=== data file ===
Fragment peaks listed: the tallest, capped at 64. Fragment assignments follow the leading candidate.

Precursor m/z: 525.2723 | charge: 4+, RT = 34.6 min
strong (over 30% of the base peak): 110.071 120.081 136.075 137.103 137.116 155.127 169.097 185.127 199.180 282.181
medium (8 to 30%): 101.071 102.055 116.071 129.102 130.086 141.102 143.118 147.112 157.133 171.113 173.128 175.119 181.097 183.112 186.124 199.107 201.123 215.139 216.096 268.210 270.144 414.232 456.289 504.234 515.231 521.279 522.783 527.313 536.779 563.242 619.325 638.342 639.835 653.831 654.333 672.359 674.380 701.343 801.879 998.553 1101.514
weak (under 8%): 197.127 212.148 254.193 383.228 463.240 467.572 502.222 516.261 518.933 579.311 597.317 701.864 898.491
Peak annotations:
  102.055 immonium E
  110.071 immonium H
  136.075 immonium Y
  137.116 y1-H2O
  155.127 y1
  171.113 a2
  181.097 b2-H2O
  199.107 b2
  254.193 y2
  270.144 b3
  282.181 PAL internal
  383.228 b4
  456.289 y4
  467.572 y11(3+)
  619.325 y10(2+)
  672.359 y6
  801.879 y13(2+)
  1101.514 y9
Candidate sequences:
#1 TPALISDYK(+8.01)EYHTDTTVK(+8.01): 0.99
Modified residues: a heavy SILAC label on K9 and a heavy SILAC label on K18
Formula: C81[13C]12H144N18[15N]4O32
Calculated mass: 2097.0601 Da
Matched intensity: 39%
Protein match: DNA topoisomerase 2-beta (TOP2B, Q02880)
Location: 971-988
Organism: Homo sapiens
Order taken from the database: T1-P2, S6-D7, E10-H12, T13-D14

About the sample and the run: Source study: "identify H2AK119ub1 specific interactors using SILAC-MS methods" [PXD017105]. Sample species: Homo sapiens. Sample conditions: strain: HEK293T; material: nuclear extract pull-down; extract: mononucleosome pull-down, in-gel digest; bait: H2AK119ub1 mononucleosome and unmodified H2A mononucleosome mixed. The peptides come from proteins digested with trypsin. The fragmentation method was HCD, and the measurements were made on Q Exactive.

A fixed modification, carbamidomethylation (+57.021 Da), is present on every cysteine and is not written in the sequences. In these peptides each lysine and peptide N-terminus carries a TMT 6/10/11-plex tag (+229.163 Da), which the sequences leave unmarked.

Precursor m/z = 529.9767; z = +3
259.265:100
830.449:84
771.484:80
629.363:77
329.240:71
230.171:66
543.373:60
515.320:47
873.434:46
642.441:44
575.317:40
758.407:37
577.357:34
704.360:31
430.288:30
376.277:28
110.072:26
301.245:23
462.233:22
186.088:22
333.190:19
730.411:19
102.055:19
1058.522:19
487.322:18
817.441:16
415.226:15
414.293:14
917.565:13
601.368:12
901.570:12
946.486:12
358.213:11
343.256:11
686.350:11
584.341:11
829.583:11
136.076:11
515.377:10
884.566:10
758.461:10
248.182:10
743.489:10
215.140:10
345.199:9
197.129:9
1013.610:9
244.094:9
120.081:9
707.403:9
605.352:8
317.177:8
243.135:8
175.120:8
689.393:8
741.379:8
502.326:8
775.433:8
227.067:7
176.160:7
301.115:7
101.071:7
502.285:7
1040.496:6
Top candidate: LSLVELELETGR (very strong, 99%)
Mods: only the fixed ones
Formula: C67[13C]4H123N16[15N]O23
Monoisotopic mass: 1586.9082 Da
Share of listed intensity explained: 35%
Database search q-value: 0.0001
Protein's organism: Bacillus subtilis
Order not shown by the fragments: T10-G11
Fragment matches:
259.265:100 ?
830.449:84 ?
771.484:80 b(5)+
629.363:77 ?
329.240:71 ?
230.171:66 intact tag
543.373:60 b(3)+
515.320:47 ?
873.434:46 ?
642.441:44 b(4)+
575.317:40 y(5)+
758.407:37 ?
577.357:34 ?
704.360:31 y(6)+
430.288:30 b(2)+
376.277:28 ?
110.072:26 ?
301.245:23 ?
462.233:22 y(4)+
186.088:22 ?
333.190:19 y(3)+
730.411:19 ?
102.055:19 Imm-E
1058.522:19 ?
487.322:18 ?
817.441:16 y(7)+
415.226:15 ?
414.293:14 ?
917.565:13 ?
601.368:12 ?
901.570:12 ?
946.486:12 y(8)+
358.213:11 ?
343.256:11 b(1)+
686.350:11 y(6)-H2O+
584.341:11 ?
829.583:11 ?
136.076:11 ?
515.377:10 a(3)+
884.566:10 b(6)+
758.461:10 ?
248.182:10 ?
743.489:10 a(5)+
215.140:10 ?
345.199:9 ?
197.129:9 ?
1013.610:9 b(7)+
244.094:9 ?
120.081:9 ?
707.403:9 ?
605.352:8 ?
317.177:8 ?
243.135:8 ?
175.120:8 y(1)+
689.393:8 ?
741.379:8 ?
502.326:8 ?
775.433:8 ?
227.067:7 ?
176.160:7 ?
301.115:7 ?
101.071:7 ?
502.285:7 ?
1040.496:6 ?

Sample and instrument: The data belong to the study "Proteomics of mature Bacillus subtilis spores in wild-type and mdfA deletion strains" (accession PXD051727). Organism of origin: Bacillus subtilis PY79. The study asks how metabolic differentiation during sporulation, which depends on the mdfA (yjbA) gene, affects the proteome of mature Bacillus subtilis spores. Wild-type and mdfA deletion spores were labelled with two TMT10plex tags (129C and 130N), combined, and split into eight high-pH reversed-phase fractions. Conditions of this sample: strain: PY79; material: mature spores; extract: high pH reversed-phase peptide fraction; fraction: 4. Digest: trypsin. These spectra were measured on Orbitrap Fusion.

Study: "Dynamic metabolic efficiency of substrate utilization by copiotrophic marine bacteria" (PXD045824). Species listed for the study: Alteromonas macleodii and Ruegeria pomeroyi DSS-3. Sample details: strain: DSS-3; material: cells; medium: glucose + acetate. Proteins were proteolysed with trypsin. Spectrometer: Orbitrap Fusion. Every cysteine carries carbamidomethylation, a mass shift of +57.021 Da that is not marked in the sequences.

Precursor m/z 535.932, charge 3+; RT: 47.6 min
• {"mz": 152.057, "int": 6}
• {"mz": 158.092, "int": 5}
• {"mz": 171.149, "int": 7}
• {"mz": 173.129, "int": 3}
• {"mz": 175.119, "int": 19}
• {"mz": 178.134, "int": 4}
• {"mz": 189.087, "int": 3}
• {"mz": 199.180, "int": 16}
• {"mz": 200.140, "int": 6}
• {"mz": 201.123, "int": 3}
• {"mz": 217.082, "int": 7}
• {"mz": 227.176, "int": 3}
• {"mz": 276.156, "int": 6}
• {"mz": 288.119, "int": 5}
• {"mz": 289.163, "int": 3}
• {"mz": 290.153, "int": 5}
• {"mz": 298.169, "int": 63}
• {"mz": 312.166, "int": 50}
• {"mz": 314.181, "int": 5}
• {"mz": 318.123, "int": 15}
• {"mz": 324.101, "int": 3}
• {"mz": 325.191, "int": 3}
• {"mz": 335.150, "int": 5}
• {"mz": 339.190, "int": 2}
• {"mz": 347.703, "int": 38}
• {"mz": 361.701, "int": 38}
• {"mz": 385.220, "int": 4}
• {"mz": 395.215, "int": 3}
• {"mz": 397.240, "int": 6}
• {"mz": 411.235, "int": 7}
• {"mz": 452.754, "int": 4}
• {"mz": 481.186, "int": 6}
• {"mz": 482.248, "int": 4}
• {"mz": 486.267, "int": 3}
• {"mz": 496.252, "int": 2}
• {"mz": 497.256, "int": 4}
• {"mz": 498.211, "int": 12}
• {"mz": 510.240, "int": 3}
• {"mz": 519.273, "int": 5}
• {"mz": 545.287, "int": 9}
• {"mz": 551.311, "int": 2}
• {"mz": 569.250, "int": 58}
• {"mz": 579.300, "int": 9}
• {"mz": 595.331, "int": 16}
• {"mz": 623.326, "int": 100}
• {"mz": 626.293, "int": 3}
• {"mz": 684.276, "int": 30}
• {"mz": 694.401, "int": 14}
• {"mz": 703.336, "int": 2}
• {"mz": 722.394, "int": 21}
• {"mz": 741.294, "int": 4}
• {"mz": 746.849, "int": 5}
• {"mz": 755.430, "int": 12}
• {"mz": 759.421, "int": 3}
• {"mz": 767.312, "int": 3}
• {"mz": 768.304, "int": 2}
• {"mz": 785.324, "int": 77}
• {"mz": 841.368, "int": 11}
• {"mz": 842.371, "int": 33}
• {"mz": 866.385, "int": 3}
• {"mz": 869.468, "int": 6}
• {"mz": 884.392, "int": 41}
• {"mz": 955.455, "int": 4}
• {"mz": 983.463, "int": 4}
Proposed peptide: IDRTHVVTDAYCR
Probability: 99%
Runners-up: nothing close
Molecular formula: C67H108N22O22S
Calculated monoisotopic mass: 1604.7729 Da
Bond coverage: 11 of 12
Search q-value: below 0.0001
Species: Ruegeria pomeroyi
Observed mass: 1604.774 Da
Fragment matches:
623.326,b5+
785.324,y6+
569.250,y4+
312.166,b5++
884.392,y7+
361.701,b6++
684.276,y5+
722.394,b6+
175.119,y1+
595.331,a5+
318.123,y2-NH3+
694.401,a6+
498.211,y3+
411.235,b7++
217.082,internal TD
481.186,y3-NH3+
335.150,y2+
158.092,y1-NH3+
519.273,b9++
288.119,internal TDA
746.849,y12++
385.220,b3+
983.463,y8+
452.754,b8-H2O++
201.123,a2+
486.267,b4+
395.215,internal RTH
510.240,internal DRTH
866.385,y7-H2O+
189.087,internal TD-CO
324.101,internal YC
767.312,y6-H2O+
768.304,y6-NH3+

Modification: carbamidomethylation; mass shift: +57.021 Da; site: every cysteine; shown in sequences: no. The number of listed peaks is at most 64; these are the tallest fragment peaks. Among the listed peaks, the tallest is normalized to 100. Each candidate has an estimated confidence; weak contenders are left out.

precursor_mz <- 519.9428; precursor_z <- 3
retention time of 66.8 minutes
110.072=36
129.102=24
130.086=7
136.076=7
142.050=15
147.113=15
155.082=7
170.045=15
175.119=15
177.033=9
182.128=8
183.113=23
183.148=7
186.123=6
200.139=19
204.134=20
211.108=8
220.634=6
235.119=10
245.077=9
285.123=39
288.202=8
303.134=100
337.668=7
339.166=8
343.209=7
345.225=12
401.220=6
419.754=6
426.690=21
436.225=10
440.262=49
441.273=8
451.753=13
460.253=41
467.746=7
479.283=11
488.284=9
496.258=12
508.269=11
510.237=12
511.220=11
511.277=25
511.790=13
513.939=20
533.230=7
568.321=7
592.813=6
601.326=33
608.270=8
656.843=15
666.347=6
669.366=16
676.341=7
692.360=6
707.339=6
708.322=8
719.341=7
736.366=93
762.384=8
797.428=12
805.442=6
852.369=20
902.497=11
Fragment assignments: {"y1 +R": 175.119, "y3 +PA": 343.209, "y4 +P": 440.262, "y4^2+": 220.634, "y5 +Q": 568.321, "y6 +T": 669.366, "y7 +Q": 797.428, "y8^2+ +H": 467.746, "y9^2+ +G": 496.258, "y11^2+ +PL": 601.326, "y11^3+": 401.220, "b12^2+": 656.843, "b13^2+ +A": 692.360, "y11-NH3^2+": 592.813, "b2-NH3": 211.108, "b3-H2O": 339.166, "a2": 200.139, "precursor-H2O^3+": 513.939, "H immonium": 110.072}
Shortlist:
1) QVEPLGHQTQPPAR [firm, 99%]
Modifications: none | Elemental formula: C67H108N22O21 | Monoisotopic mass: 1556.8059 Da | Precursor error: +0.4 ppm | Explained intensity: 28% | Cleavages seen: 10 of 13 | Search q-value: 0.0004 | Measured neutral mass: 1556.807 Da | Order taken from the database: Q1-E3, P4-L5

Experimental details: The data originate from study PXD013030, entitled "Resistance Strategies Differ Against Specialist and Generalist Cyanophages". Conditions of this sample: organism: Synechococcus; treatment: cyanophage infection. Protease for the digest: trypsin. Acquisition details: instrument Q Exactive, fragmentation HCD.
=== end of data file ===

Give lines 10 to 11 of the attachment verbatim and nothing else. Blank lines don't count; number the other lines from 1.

  137.116 y1-H2O
  155.127 y1